This makes it de facto not an income tax.
Once the penalty is fully phased in, the penalty will be a minimum of $695 annually or 2.5% of income, whichever is greater. But the penalty is maxed at $2,085 per family.
Now use the calculator above to see what the real costs will be for a 55 year old making 30K and a 55 year old making 100K (presuming no employer health insurance).
To get the net costs you add the person's share of the premium plus the maximum out of pocket.
So a 55 year old making 30K is responsible for $3,125 in out of pocket costs and $2,509 in premiums. $5,634 in total, or nearly 19% of income.
Realistically, because the plan only covers 70% of cost until the out of pocket is reached, this person is going to have to forego certain types of health care.
Now run it for that 55 year old with a 100K income. There is no subsidy - that person has to pay the total premium, estimated at $8,495 plus a net out of pocket cost of $6,250, or 14.7% of income.
Considering total penalty for non-insurance, the 100K earner pays $2,085 (2.09% of income) and the 30K earner pays $750 (2.5% of income).
See, if more people had ever run the numbers, this health bill would be acutely unpopular in democratic circles.
In other words, what I am trying to tell you is that this bill doesn't actually give lower income people access to health care, and the sicker they are the less likely they will be able to get it.
It is very similar to the "deal" announced in December which gave tax breaks of $2,000 to earners making 100K and tax breaks of $300 to earners making 15K, thus actually raising federal taxes in comparison to 2010 on about 40% of earners.
This sort of regressive stuff will not work in practice.
Also, the premiums the Kaiser calculator contains are far too low - cost shifting will increase, not decrease under the bill. So the federal subsidy cost is going to be much higher than calculated. The only way to make it work is to cut coverage under the basic plan, which means that lower income earners are going to be even deeper in the soup.
that is my question and why I think this particular ruling is a stretch. That the Congress created a Wolfe in sheep cloths, sure, given special interest driven political culture that dominate both parties that is a given.
You've done yeoman work for all of us who are watching this with bated breath and trying to read the tea leaves.
After having been rebuffed on the income tax analogy, it would be more than a little interesting to see why Type 2 thinks the ruling is a stretch. My take is Type 2 thinks the ruling s a stretch because he does not want the ruling to be correct. This is kind of the ostrich approach to court decisions. My second opinion is Type 2 did not actually read the post or Vinson's opinion. He kind of wandered over here to give us his belief in this decision being a "stretch" (even if SCOTUS agrees) in lieu of having any actual counter argument.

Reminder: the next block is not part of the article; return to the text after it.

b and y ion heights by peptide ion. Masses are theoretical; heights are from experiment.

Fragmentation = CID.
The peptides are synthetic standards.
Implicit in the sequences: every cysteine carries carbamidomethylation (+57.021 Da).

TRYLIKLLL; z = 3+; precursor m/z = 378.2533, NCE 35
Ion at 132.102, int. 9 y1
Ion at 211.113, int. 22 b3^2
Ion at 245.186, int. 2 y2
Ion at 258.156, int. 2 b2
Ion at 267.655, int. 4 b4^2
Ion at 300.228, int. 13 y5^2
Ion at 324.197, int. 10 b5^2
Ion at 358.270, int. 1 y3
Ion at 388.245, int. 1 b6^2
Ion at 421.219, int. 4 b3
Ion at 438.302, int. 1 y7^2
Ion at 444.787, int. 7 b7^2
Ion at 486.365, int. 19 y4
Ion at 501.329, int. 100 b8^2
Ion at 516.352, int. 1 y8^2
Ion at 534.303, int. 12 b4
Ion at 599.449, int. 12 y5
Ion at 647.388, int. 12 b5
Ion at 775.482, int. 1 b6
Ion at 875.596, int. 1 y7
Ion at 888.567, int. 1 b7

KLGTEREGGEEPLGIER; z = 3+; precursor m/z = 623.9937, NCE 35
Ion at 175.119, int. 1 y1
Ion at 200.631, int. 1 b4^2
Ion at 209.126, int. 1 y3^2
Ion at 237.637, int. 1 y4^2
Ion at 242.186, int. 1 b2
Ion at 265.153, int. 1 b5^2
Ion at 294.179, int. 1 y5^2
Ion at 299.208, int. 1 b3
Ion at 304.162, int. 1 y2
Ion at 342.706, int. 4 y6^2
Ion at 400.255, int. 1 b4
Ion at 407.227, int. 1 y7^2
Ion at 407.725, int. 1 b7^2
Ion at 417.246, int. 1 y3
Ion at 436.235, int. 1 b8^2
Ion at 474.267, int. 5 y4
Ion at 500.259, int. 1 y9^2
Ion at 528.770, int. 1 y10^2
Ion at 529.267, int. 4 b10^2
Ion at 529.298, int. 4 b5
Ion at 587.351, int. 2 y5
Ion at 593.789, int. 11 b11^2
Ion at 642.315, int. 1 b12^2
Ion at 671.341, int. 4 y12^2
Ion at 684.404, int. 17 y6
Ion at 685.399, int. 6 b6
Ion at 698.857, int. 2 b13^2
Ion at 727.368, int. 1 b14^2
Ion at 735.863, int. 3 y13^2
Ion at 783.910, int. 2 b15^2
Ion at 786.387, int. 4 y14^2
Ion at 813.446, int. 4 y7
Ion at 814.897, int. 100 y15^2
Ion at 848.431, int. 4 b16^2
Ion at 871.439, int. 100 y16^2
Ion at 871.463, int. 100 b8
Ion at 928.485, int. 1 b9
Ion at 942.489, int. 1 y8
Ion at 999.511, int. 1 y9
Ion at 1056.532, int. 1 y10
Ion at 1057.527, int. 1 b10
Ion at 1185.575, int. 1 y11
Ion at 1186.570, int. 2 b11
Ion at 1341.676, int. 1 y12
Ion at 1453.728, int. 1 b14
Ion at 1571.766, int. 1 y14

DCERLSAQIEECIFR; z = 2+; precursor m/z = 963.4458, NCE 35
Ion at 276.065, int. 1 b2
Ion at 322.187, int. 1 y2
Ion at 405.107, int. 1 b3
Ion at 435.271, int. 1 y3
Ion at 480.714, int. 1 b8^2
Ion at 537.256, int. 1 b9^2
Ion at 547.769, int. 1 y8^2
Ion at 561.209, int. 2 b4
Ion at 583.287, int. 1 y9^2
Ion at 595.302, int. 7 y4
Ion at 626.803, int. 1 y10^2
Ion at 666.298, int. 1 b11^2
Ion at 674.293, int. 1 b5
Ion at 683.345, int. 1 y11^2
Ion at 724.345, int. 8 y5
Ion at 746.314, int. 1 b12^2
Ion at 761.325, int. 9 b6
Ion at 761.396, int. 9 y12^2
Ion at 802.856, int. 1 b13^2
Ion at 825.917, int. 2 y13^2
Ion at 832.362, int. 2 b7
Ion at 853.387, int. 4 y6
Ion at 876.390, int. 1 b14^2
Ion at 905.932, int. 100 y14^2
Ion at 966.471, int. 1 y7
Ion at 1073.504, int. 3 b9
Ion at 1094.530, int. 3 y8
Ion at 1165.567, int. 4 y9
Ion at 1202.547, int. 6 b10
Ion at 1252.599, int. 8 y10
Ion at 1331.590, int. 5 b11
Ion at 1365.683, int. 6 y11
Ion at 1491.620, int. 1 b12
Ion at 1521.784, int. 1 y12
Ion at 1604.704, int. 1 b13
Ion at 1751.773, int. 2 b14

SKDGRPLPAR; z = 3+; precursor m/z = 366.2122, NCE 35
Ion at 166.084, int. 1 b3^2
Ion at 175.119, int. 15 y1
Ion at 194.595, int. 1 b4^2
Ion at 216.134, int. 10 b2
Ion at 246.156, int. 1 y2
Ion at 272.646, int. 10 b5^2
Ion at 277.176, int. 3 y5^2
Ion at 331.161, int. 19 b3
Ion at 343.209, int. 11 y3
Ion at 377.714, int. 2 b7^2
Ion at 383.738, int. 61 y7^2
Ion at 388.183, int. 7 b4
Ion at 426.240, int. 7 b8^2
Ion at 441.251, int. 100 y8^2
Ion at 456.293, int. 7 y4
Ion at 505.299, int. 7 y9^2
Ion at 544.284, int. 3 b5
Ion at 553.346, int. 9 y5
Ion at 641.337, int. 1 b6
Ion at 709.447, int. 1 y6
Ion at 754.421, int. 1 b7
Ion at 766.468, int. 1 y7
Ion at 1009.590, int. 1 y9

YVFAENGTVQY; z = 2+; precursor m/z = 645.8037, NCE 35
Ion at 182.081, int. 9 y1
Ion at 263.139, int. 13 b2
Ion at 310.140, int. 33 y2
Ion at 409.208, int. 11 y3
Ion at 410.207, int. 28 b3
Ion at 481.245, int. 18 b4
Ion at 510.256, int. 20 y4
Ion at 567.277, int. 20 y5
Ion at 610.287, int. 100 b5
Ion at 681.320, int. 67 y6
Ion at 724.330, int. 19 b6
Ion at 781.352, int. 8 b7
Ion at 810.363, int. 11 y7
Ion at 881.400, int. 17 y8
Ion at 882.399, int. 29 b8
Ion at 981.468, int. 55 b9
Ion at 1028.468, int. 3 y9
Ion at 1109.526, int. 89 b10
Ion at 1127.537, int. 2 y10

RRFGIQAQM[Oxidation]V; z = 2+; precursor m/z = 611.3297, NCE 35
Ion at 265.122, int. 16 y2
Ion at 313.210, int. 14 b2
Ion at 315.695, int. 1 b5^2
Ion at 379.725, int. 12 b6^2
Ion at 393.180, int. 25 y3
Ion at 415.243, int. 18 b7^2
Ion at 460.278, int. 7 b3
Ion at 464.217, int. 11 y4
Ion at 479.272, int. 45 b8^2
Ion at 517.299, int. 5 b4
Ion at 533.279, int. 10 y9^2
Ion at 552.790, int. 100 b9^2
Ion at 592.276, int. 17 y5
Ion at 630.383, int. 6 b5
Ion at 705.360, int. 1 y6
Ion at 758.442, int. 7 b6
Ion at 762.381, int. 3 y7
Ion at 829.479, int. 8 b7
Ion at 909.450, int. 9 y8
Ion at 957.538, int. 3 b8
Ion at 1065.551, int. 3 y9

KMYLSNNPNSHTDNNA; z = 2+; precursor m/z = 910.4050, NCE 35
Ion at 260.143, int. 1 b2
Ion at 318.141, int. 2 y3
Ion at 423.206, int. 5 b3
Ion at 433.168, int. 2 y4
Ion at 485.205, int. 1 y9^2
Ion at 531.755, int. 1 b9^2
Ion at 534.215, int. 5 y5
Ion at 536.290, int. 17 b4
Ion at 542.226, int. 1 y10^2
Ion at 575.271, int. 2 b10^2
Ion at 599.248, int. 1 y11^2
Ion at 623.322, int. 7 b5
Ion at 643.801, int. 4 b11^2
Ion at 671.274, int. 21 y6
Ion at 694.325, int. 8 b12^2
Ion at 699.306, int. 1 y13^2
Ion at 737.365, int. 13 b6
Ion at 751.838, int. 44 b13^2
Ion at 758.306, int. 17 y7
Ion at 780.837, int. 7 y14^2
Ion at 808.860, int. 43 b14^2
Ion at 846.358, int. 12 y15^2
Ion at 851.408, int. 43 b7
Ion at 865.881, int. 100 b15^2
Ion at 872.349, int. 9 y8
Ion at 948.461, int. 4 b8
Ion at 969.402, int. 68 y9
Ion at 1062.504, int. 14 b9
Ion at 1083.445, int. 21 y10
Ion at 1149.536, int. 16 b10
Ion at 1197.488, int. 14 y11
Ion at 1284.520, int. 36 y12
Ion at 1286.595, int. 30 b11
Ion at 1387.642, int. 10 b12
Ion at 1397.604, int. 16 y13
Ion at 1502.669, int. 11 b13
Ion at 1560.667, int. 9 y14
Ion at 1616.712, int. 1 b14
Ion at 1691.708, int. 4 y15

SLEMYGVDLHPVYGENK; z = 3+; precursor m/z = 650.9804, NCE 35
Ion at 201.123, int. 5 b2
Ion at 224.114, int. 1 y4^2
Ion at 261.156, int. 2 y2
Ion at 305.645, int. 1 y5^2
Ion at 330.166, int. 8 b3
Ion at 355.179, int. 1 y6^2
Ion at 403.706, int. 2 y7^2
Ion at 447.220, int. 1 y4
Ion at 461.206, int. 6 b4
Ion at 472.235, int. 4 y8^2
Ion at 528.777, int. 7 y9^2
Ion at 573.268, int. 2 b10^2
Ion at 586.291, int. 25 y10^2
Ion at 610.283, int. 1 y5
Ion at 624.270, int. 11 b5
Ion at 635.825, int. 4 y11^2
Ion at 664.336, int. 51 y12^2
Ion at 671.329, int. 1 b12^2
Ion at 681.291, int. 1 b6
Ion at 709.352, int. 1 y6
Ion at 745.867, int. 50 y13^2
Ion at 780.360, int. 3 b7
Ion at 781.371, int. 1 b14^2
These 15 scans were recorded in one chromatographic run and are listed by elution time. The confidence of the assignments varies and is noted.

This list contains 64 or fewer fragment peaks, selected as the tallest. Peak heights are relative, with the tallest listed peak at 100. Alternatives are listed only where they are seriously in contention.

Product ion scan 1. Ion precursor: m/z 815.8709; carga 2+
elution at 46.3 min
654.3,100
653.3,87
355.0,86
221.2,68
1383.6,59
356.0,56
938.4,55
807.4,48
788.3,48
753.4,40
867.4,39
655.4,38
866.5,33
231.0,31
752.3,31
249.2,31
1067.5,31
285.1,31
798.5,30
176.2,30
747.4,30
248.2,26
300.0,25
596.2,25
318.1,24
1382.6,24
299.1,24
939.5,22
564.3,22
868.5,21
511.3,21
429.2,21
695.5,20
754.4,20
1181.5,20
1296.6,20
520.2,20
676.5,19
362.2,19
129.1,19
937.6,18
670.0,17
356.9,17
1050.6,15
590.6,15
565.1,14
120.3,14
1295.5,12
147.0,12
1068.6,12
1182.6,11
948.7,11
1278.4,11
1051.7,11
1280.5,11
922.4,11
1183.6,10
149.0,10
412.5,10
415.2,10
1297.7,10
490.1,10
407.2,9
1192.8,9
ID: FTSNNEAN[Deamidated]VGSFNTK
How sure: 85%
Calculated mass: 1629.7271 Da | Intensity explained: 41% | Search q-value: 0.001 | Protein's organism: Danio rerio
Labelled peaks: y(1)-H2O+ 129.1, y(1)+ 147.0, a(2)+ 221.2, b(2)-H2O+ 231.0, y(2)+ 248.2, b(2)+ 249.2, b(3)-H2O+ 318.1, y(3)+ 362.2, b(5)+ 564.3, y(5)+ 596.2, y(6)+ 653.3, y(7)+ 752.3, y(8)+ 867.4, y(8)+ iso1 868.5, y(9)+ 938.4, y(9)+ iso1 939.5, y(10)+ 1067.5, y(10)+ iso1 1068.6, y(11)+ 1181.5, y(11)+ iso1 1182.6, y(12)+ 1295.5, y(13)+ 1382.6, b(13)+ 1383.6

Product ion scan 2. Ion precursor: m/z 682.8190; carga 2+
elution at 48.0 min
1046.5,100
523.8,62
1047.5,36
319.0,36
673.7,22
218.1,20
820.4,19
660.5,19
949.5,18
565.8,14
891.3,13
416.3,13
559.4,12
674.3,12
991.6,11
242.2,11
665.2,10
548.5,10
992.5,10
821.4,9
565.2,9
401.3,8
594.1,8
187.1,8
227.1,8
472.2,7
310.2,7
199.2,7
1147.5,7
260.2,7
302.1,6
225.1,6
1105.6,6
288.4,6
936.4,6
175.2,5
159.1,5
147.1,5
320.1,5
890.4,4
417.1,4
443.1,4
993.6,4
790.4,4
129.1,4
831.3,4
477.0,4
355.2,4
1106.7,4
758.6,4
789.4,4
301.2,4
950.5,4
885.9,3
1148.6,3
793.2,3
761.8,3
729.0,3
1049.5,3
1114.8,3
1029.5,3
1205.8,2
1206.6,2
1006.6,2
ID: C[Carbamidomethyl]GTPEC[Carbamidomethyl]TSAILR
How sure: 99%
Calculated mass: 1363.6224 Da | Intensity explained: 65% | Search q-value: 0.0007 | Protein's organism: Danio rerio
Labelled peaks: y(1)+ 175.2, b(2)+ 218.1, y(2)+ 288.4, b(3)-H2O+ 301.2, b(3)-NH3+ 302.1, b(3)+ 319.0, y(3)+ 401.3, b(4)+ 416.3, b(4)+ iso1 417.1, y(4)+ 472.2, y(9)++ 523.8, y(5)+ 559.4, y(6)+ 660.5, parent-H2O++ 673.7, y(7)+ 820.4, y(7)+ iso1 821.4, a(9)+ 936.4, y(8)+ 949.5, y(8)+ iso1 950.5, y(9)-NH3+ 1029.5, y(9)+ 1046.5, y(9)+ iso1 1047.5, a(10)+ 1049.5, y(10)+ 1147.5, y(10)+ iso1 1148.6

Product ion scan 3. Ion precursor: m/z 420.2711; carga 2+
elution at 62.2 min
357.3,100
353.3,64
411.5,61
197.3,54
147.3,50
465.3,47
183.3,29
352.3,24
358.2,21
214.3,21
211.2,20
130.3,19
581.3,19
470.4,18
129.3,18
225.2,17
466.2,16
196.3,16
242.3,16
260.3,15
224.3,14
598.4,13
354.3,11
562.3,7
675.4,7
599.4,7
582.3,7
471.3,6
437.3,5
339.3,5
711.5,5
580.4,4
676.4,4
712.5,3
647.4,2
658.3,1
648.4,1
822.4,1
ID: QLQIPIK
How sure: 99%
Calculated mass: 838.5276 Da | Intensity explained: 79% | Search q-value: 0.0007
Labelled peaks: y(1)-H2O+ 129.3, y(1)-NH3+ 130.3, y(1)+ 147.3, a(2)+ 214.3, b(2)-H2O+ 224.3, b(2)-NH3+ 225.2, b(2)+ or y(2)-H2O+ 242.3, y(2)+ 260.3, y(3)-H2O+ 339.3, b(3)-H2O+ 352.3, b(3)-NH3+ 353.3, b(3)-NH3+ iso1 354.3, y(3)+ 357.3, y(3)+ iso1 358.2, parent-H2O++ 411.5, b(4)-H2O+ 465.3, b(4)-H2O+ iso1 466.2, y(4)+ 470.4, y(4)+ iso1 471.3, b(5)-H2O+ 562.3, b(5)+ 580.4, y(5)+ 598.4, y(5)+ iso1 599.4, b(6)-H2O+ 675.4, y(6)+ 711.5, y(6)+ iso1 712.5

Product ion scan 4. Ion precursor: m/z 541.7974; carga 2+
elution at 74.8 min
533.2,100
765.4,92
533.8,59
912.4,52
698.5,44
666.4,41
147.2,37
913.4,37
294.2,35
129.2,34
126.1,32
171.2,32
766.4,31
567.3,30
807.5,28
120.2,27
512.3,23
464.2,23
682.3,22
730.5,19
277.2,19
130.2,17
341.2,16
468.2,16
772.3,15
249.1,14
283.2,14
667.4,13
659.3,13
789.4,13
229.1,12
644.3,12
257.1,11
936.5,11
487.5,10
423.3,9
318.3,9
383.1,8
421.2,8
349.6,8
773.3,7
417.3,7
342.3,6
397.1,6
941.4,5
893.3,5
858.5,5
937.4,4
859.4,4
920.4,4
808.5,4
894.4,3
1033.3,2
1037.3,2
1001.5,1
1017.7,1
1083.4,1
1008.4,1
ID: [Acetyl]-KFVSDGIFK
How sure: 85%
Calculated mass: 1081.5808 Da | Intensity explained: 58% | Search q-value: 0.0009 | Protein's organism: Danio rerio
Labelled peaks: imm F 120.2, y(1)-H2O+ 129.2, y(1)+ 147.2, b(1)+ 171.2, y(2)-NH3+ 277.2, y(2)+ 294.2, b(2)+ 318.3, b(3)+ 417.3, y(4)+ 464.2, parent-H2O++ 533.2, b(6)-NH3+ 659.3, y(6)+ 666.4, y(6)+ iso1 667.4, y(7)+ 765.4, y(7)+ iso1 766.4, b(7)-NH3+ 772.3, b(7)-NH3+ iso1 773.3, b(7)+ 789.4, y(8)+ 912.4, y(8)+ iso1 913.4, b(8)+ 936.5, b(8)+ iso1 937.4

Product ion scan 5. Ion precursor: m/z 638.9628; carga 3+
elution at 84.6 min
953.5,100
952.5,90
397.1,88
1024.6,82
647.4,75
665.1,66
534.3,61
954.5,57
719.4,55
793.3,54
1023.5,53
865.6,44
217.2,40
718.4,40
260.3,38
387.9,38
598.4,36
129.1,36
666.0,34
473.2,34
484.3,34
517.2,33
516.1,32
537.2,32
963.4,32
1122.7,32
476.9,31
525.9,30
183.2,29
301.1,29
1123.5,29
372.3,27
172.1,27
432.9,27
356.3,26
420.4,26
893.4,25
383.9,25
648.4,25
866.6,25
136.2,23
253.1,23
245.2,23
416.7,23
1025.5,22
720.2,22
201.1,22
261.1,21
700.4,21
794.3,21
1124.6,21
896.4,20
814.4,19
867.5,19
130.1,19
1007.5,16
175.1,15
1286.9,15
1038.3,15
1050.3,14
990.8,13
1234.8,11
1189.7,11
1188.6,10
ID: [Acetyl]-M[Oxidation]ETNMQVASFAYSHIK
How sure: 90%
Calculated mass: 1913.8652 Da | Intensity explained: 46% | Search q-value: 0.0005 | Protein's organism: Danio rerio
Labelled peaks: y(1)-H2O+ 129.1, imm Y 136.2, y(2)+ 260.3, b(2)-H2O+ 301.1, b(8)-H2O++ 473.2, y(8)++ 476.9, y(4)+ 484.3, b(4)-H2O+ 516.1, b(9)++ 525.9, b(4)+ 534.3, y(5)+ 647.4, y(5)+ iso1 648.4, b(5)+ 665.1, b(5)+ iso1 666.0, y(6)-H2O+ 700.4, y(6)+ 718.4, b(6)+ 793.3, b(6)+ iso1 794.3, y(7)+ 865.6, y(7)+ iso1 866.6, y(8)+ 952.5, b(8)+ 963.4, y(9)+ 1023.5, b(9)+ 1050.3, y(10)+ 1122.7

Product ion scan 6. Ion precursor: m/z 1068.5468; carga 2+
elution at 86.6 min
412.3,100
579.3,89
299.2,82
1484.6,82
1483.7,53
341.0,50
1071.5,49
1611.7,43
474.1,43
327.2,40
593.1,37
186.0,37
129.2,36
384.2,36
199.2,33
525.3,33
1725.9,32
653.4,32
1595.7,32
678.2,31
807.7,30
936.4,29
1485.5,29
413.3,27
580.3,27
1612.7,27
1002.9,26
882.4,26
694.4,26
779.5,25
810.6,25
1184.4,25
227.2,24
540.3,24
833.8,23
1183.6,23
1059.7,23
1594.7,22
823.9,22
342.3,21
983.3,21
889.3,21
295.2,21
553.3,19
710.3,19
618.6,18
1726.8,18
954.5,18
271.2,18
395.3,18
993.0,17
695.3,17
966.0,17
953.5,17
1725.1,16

E.G. NY Times got it wrong that the Vinson judgment doesn't affect implementation. It does, but the reality is that implementation, for now, is only halted in this district. The administration needs to go get a stay pending appeal, and I don't think it will have any problem doing so.
The individual mandate was ruled out in one district in VA, but ruled valid in another district that crosses VA. So in the one district, if the controversy lasted until 2014, the individual mandate couldn't go into effect, but almost all the rest of the bill could.
If that's not confusing, what is? Any one who is not confused isn't very bright or has spent a huge amount of time reading and thinking about this. Well, most of us have other things to do....
If the income tax argument were truly valid, the authority given in the bill would involve it, and the administration wouldn't be making these arguments. Nor would the Commerce Clause have been a topic of debate in the papers the CRS wrote about this issue.
The authority to tax income really doesn't extend to the authority to impose a penalty for something a person hasn't done. Nor is the tax treated like income tax in the law.
So, pretty much every left/libtard and a smattering of conservatives...?
Or is that connection not symmetric?
So, they're fully and utterly qualified to become standing members of Congress, then...
"What possible contortion of reasoning got this bull///// sorry, 'bill' -- passed in the first place?"
What's my prize?